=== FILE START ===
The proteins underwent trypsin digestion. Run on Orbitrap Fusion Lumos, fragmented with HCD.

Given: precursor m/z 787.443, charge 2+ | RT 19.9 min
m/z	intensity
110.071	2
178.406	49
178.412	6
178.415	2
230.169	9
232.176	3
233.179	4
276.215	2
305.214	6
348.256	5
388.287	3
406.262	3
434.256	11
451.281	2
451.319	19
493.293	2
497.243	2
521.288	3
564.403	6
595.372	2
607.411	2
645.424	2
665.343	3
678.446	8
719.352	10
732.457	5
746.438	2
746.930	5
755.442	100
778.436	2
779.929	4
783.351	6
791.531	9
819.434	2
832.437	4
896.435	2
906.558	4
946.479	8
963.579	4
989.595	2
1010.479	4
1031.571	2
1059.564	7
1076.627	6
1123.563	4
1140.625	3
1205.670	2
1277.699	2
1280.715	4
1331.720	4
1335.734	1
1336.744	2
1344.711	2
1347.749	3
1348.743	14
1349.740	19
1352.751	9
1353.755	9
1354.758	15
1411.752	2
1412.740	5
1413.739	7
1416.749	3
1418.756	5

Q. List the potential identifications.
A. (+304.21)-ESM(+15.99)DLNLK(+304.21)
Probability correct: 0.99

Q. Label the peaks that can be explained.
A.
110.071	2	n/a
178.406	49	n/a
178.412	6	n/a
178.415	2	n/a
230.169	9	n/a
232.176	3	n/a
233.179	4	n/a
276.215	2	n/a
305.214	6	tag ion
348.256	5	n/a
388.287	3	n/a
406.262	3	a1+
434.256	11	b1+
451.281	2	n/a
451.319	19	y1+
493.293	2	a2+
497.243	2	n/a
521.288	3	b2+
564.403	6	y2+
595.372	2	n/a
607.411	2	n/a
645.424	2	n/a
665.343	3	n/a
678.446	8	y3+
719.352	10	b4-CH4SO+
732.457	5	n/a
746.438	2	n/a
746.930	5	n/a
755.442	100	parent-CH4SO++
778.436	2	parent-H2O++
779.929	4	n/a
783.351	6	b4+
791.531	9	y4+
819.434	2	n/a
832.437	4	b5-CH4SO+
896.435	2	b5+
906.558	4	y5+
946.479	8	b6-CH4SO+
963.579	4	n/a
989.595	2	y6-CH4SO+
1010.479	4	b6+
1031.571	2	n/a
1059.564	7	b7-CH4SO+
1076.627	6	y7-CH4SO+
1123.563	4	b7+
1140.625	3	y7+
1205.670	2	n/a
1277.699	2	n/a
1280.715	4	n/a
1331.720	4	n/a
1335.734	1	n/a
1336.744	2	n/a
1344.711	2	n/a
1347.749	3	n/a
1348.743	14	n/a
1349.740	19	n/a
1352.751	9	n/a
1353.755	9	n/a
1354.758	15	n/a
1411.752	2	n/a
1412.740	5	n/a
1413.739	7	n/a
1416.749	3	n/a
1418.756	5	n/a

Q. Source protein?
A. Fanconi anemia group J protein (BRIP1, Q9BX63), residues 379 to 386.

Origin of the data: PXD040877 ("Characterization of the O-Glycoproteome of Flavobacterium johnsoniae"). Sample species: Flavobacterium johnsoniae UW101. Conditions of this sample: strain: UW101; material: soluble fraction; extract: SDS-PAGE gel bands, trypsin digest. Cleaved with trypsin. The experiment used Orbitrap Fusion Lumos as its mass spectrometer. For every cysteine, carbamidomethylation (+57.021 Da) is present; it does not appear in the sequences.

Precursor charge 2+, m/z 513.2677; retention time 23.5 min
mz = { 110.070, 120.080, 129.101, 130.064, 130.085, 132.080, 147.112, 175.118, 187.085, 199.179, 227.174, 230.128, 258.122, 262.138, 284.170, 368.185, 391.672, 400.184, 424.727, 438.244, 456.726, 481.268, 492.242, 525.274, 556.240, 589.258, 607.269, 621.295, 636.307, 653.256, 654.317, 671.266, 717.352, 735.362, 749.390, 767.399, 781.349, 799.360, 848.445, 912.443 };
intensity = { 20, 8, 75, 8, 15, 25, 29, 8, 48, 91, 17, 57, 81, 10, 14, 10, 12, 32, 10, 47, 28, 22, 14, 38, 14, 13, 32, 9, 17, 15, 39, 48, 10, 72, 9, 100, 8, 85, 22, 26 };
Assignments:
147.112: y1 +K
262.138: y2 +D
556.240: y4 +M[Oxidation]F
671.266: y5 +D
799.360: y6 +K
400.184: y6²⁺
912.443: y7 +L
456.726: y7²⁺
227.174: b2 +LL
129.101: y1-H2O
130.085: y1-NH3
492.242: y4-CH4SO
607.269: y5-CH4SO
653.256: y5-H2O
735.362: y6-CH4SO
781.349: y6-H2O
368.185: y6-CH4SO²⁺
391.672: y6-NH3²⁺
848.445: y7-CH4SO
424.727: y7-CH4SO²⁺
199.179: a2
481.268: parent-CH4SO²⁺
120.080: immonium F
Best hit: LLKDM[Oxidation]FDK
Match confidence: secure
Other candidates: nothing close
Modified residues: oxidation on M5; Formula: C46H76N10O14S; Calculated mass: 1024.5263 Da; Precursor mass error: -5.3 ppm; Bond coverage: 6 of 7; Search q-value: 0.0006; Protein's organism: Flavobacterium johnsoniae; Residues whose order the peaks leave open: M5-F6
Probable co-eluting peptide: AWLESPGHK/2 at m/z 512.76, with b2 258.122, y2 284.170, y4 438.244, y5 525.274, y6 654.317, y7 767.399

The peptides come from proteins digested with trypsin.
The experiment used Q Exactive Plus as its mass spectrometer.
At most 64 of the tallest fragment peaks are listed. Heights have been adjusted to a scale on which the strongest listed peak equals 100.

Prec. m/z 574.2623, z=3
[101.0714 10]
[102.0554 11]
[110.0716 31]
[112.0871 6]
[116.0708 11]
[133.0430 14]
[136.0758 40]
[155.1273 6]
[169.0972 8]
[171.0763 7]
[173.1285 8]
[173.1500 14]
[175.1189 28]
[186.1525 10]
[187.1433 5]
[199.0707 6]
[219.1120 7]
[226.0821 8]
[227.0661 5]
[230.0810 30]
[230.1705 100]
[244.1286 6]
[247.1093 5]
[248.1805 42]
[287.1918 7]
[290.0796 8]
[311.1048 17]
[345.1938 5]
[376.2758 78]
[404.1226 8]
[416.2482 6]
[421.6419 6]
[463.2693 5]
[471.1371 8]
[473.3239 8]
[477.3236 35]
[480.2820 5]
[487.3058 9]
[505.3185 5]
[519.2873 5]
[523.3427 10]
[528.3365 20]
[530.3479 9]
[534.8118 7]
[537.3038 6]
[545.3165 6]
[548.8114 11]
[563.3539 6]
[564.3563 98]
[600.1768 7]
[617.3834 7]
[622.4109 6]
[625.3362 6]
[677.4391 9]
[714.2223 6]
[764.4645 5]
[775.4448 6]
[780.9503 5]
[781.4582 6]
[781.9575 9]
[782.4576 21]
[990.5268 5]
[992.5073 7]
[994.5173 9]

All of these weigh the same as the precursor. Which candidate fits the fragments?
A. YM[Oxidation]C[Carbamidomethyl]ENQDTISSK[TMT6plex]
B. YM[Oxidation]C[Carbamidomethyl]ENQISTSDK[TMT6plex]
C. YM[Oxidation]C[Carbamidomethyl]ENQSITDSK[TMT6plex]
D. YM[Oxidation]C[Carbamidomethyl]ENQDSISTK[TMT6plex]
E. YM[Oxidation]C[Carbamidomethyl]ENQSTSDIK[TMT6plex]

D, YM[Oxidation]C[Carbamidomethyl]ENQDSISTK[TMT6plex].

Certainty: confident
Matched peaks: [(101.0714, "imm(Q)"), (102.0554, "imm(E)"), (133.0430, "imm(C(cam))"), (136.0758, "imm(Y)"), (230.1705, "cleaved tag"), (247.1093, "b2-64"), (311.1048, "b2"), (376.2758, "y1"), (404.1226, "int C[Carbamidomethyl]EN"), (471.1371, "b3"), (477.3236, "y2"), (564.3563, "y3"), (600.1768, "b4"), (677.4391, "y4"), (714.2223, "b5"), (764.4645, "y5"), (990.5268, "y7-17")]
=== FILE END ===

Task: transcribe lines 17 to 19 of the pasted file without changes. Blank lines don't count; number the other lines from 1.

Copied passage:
451.281	2
451.319	19
493.293	2